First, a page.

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The entire startup space has become spoiled in the last couple of decades via new business models that can be tweaked for a variety of purposes. How many companies have raised money on the pitch of “Airbnb for this” or “Uber for that”? Too many to count.

But no team has ever become a dynasty on the coattails of another team’s ingenuity. They may win a few games and maybe even a championship. However, the dynasties are reserved for the ones who create (not copy) the new prototype.

Below are a few business models that haven’t seen their dynasty moment yet. Some are entirely new and can only exist in this unique technological moment. Others have been around the block but just haven’t been paired with the right industry.

The Next Agency Model

Kyra TV is a talent agency meets production studio meets advertising house for Generation Z. They’re vertically owning the entire process of 21st Century TV.

Our mindset is to find and develop upcoming talent and turn them into global superstars and brands in their own right. For monetization, we leverage their audience power to create great relationships with advertisers, brands and e-commerce businesses within these entities.

Devran Karaca, Kyra TV co-founder

Kyra’s two shows PAQ and NAYVA each have four fashion “presenters” that star in the shows. The quad-combos are greater than the sum of its parts. Each influencer is a battle-tested, social-vetted talent. However, when you bring them together it builds into something that can’t be done on their own.

Would any one of them be able to gain 66 million YouTube views and 775k subscribers in two years? Possibly. But would they also have been able to lock down partnerships with Unilever, Google, Puma, Adidas, Bumble, and 50 other major brands? Definitely not.

Kyra’s approach to publishing is interesting and clearly effective – considering their 2019 revenue is on track to surpass $10 million (largely from brand deals). And it’s really an agency model that can exist only today with social influence. Before it was too risky to take this big of a bet pairing talent ownership with content production.

Still, their approach reminds me a lot of how the Creative Artists Agency became a global powerhouse. Kyra is packaging talent very similarly except taking a more active role in building, producing, partnering, and distributing the package.

Kyra’s talent is exclusive (unlike CAA). And Kyra also owns the creative byproduct. CAA may have packaged Tom Cruise, Dustin Hoffman, and Barry Levinson to make Rain Main – collecting a profit on all of them. But they didn’t own the movie, as Kyra does.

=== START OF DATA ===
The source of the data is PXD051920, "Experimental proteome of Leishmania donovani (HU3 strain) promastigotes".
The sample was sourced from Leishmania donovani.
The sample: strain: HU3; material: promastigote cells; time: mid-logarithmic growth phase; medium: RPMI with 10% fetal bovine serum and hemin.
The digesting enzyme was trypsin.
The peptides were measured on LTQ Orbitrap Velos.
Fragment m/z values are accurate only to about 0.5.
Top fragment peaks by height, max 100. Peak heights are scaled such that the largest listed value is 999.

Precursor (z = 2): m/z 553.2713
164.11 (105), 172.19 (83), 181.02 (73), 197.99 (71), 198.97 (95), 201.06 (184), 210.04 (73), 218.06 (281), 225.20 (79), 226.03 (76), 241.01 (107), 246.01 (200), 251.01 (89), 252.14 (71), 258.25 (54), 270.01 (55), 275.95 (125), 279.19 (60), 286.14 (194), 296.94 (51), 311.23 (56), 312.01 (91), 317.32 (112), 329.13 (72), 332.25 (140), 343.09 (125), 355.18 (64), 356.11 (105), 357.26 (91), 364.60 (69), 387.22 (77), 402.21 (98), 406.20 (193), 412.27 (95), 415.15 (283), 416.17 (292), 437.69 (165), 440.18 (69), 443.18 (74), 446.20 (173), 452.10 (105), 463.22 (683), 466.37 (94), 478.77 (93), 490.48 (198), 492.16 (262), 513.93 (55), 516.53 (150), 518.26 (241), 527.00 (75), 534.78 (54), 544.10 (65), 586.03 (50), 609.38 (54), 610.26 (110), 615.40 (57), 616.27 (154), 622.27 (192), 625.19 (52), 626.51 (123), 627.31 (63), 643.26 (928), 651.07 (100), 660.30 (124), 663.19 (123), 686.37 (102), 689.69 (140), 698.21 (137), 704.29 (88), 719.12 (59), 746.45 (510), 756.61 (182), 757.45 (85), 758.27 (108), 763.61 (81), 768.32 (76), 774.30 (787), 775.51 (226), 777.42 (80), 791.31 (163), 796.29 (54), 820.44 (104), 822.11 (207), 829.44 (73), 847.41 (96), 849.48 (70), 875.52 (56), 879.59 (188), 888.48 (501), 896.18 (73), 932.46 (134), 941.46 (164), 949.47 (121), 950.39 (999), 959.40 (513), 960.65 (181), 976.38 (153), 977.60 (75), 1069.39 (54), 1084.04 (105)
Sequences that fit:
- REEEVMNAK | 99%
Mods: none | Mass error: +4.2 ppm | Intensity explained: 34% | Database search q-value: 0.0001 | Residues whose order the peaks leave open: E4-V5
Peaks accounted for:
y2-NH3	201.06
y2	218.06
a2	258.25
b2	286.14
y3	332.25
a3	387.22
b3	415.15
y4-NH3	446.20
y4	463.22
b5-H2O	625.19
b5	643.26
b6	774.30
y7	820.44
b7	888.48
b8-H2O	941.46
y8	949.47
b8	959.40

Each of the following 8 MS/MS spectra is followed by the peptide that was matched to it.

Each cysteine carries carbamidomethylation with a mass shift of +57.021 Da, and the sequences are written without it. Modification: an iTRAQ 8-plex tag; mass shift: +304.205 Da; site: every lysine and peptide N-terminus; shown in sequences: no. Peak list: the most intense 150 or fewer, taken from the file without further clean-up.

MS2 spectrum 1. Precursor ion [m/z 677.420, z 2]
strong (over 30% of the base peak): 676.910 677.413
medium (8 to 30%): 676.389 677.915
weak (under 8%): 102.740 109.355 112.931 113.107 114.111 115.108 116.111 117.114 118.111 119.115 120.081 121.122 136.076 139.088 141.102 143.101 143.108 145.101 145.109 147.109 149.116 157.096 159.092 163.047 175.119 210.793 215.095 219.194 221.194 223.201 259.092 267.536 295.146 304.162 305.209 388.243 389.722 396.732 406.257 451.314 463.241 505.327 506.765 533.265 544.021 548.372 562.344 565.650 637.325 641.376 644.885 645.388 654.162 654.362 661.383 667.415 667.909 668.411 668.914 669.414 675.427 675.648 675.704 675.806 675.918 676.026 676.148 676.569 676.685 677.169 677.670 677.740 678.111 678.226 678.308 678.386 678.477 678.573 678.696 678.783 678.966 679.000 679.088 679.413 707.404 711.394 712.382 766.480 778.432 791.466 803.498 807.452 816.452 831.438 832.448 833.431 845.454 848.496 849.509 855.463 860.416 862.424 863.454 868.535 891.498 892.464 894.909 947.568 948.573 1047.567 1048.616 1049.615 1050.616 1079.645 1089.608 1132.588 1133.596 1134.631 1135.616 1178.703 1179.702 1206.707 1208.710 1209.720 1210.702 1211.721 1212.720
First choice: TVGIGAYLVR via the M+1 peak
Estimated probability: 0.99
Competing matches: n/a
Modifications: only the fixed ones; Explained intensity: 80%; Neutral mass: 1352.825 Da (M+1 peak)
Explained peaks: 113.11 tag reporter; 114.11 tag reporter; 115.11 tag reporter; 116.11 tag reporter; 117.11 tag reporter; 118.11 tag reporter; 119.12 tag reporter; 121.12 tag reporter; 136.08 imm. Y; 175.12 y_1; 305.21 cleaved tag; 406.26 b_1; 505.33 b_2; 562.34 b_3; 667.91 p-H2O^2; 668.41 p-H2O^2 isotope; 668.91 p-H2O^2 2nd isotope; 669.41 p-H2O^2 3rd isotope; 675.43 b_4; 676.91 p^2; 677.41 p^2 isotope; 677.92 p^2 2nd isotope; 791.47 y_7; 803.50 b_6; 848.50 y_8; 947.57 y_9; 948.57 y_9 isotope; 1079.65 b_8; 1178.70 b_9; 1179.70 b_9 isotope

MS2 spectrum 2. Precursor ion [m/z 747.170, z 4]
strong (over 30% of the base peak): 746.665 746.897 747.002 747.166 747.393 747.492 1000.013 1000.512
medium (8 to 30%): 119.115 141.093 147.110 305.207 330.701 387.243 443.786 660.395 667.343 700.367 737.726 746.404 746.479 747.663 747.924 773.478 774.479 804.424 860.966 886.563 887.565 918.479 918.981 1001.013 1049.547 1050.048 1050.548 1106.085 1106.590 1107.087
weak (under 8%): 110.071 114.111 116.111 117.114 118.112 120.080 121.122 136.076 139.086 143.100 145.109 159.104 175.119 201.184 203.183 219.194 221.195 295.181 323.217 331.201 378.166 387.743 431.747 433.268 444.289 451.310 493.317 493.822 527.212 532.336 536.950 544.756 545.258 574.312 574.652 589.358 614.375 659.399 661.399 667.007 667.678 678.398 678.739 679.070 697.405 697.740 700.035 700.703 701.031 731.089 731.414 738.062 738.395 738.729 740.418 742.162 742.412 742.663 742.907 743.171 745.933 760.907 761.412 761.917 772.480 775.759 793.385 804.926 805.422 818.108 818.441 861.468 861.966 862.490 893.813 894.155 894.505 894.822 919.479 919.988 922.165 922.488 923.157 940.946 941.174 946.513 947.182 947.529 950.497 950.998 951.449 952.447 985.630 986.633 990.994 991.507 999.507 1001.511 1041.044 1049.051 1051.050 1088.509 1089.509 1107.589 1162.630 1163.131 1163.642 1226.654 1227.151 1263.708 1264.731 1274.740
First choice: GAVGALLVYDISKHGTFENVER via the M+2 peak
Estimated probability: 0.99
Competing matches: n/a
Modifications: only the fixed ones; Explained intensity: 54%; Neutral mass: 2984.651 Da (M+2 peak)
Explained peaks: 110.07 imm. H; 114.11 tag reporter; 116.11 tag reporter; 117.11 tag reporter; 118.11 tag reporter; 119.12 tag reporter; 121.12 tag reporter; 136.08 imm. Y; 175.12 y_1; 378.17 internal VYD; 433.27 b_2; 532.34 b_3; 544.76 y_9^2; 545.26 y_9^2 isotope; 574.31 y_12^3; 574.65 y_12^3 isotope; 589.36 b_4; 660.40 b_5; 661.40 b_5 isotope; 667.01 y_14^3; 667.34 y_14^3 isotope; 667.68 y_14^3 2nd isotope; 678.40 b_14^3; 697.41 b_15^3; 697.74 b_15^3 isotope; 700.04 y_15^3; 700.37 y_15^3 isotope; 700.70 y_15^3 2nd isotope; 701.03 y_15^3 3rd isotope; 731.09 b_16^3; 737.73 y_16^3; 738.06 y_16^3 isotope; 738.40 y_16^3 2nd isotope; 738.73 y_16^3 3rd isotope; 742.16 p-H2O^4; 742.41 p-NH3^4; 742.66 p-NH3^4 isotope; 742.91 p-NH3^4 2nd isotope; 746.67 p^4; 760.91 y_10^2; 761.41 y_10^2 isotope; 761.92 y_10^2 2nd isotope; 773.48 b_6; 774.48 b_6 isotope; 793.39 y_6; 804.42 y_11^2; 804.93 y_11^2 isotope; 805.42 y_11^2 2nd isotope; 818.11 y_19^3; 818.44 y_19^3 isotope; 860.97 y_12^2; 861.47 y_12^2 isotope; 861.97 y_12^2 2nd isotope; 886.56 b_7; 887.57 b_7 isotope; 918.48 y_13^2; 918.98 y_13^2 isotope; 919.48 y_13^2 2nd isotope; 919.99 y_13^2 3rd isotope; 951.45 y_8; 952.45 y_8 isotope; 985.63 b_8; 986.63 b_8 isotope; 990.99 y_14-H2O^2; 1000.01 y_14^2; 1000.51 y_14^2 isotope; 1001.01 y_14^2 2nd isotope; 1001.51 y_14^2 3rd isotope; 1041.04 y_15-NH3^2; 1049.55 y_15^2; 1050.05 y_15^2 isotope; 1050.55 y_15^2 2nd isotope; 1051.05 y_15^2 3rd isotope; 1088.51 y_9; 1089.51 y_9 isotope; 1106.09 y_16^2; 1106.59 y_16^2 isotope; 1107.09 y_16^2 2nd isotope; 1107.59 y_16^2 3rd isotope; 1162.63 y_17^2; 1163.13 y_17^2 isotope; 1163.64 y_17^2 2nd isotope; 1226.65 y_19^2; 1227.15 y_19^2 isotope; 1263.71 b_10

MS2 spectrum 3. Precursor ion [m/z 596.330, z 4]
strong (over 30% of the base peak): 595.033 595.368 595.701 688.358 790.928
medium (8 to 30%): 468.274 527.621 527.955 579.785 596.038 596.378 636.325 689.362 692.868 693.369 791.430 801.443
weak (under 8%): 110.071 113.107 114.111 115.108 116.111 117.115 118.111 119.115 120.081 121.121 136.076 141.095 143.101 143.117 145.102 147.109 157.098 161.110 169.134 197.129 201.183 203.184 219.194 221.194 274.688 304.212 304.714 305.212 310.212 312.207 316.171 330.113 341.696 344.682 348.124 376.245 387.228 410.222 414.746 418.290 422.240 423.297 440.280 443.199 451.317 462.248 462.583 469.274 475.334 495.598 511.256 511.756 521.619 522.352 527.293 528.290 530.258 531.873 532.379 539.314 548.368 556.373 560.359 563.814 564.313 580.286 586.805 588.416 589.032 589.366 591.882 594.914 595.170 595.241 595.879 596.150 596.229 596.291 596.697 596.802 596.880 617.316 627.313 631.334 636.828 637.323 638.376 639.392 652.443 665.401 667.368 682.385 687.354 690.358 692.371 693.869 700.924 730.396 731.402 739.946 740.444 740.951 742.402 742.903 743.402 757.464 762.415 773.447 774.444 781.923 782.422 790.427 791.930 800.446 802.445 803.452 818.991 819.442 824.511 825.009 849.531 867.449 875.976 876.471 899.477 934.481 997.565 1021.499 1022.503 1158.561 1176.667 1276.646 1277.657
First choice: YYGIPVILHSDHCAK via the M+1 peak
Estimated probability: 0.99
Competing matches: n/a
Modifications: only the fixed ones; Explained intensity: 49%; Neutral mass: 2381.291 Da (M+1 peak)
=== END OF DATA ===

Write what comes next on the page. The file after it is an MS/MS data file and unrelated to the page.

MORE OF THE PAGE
Venture Growth Model

Venture teams will always advise, but usually from a generalist’s position. They aren’t always specialists in the areas they advise. Putting specialist boots on the ground makes such a difference – especially when founding teams are already stretched thin. For example, the value of “gifting” a high-performance salesperson to a startup pays off incredibly.

That’s why the Venture Collective model popularized by Loeb Enterprises is so useful. Their new approach to launching startups pairs capital with the support of experts across a wide range of disciplines. They are a venture capital and company-building lab.

We combine ideation, entrepreneuring, executional know-how, management, talent and, of course, capital. I should say “our capital,” nobody else’s. I have been told that we may have just invented something brand new. It’s a venture collective.

Michael Loeb

The similar thread here is that Loeb Enterprises is putting a lot of emphasis on the talent (like Kyra). They know the challenge of finding great human capital.

We are not incubation. We are curation.

Michael Loeb

They are packaging teams with ideas.

For a venture team with a lot of wins under their belt, this model is spectacular. Michael Loeb and Rich Vogel, the founders, both have billion-dollar backgrounds. And I presume their networks of professionals are impeccable.

Impact Models

Back when I was running my ad agency, I was always actively looking for alternative models that uplifted my community while uplifting myself. It can be very challenging. But it’s always rewarding. That’s why I admire companies and organizations that find a way to operate sustainably while simultaneously maximizing the impact in the community they serve. These are a few of the best impact models.

Give-Half Profit/Revenue:

A model in which a company in the service or product-oriented business space donates 50% of their profits or revenues on a yearly, quarterly, or more frequent basis. Latitude and Bridgeway Capital Management are two notable examples.

Impact Investing:

Investments made into companies, organizations, and individuals with the intention of creating both a financial and social/environmental impact. Impact Investing typically focuses on emerging markets. Girls Helping Girls, New Incentives (Svetha Janumpalli), and Imprint Capital are a few notable impact investors.

Give Half Services:

A model that allows service providers to increase company bandwidth while simultaneously lowering overall company overhead in order to allocate time and resources toward a 50% pro-bono commitment. This was the model I opted for back in my agency’s days. Companies that give half their services include verynice, No Typical Moments, and Impact Rising.

Pro-Bono Marathons:

A model in which service-providers undertake a pro-bono project in one intensive session that typically lasts for 24 hours and leverages all human resources for that day to maximize impact. They are also known as “done in a day.” These companies are active in Pro-Bono Marathons AIGA Design For Good, Global Service Jam, CreateAthon, and ProduceAthon.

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